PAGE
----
Background: In recent years many longitudinal studies have examined the predictors of smoking acquisition. However, only a few studies have focused on the precursors of smoking cessation. The current study is one of the first concentrating on longitudinal predictors of young people's smoking cessation.
Methods: Subjects were 215 smokers ages 14-15 years who were reinterviewed 3 years later. These smokers were allocated to four groups based on their motivation to quit and actual quitting behavior at the last wave. Independent variables were smoking-specific cognitions, social influences, and aspects of smoking habits.
Results: Univariate comparisons between the four groups showed that those with a positive attitude toward smoking and lower self-efficacy were less likely to be motivated to quit 3 years later. No long-term effects of environmental influences were found. Aspects of smoking habits, such as intensity and frequency of smoking, and the context of cigarette use affected the motivation to quit. Logistic regression analyses were conducted to examine differences in predictors between the groups in more detail. These analyses revealed that differences mainly in attitudes and self-efficacy affected whether subjects were absolutely not motivated to quit or had actually quit 3 years later. Differences in smoking behavior affected the allocation to the more closely related groups (e.g., preparing versus quitting).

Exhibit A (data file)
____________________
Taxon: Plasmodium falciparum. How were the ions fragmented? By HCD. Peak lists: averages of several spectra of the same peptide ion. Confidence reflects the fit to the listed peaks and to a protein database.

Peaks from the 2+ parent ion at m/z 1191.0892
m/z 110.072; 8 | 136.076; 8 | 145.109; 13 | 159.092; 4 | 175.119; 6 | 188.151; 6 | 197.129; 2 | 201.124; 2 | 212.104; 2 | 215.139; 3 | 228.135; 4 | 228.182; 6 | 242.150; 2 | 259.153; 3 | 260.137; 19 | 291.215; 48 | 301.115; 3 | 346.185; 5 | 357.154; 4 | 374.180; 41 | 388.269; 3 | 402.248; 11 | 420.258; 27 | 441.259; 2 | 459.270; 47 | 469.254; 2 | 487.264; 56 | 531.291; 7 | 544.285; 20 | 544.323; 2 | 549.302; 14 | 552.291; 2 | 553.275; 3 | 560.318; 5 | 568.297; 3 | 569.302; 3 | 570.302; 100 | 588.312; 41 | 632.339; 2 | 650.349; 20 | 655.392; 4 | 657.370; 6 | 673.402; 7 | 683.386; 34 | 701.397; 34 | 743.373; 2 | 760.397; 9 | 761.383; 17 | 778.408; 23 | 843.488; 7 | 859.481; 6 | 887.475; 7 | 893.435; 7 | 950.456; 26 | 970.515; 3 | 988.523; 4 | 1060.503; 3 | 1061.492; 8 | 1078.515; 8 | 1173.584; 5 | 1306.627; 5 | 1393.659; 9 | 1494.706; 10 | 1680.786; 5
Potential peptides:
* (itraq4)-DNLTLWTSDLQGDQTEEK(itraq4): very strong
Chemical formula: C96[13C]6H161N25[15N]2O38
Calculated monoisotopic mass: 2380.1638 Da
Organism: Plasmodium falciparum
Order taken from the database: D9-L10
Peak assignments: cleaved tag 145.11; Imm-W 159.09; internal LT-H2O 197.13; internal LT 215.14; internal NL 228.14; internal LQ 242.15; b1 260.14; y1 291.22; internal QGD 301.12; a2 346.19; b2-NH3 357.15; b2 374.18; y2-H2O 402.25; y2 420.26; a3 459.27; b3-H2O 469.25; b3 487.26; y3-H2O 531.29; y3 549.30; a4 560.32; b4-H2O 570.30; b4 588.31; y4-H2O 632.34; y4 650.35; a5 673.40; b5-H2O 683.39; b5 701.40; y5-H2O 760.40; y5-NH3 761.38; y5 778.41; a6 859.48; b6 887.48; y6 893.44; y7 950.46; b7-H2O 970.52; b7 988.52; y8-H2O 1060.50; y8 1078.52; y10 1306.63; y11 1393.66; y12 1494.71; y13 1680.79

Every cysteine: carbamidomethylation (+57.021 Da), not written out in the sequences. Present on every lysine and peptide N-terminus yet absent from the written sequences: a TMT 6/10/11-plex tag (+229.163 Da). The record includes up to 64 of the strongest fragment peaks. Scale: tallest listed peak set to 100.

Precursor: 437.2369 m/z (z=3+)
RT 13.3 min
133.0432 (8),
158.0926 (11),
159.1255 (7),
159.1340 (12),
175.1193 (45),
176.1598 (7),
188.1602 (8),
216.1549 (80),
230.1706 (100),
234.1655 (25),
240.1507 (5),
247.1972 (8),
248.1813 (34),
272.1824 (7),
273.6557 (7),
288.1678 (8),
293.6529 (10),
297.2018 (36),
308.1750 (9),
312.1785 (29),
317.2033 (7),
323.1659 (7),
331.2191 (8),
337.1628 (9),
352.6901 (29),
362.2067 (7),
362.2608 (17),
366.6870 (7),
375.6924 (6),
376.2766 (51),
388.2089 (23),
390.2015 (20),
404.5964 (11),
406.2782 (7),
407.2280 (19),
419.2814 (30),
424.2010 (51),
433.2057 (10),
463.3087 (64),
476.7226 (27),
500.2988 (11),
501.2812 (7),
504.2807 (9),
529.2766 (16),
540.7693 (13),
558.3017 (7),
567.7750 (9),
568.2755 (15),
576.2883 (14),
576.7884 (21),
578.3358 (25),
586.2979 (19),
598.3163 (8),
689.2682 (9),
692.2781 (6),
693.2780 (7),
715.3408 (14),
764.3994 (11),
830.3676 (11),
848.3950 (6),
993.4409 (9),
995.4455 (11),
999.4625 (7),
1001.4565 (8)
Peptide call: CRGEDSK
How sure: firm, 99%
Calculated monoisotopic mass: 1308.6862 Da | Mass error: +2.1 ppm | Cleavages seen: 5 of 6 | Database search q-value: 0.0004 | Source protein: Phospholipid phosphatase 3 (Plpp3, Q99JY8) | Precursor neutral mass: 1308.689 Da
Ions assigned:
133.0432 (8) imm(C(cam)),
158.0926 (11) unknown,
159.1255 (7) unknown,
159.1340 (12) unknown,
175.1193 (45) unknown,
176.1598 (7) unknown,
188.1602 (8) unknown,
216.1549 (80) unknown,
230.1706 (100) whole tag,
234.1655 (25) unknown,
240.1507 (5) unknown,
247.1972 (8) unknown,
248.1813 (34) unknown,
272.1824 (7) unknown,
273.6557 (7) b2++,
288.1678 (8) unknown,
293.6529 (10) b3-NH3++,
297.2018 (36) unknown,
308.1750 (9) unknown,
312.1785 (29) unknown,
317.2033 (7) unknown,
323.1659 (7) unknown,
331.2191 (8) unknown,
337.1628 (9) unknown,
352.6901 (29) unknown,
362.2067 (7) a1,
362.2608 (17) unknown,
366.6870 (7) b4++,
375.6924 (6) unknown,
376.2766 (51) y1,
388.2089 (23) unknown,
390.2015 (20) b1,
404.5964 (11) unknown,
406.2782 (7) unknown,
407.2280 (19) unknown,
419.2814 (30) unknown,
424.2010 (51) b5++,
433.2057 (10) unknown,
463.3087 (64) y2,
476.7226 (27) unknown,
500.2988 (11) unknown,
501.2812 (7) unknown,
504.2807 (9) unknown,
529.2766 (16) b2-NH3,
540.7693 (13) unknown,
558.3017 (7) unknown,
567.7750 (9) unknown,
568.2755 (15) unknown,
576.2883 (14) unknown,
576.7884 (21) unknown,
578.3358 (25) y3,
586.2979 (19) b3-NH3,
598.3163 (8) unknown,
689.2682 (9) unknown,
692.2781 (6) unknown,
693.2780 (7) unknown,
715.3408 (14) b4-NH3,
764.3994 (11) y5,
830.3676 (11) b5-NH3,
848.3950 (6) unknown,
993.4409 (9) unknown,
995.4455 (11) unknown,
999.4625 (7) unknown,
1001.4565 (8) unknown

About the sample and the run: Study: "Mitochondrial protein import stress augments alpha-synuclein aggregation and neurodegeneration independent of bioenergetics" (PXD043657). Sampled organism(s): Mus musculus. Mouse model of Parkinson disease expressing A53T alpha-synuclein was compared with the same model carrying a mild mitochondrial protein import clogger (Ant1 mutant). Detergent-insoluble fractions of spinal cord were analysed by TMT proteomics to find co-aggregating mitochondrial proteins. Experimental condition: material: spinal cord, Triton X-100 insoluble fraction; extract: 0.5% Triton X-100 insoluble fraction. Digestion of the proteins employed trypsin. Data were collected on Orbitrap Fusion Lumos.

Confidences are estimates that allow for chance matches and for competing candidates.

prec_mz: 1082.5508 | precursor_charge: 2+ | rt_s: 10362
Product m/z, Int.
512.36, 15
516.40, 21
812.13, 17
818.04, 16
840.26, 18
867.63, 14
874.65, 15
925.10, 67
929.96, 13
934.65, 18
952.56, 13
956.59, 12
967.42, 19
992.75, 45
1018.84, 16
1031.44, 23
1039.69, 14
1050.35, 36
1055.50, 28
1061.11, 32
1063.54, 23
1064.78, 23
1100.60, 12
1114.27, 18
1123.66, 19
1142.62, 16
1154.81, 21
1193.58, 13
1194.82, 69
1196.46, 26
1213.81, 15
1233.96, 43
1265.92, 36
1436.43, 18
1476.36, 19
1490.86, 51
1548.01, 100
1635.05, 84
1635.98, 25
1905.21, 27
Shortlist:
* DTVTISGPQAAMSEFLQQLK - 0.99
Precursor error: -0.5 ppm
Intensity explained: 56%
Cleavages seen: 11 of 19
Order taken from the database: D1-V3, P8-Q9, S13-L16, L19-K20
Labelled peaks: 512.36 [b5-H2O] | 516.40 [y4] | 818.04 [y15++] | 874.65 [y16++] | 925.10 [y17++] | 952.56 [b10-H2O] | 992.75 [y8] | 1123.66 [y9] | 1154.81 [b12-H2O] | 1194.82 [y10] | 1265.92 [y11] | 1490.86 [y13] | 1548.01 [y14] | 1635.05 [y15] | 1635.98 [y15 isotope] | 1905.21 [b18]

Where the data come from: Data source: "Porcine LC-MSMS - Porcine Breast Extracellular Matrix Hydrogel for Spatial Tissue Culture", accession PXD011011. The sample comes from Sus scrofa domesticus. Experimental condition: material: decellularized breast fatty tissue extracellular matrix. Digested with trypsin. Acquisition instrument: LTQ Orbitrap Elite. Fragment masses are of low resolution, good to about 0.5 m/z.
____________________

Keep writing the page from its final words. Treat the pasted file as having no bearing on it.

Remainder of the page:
Conclusions: Adolescents' motivation to quit is affected by smoking-related cognitions and habitual factors. More research is needed to decide whether the relation between intensity and frequency of smoking and the likelihood to quit later on should be interpreted in terms of differences in smoking initiation or in terms of preparation to quit.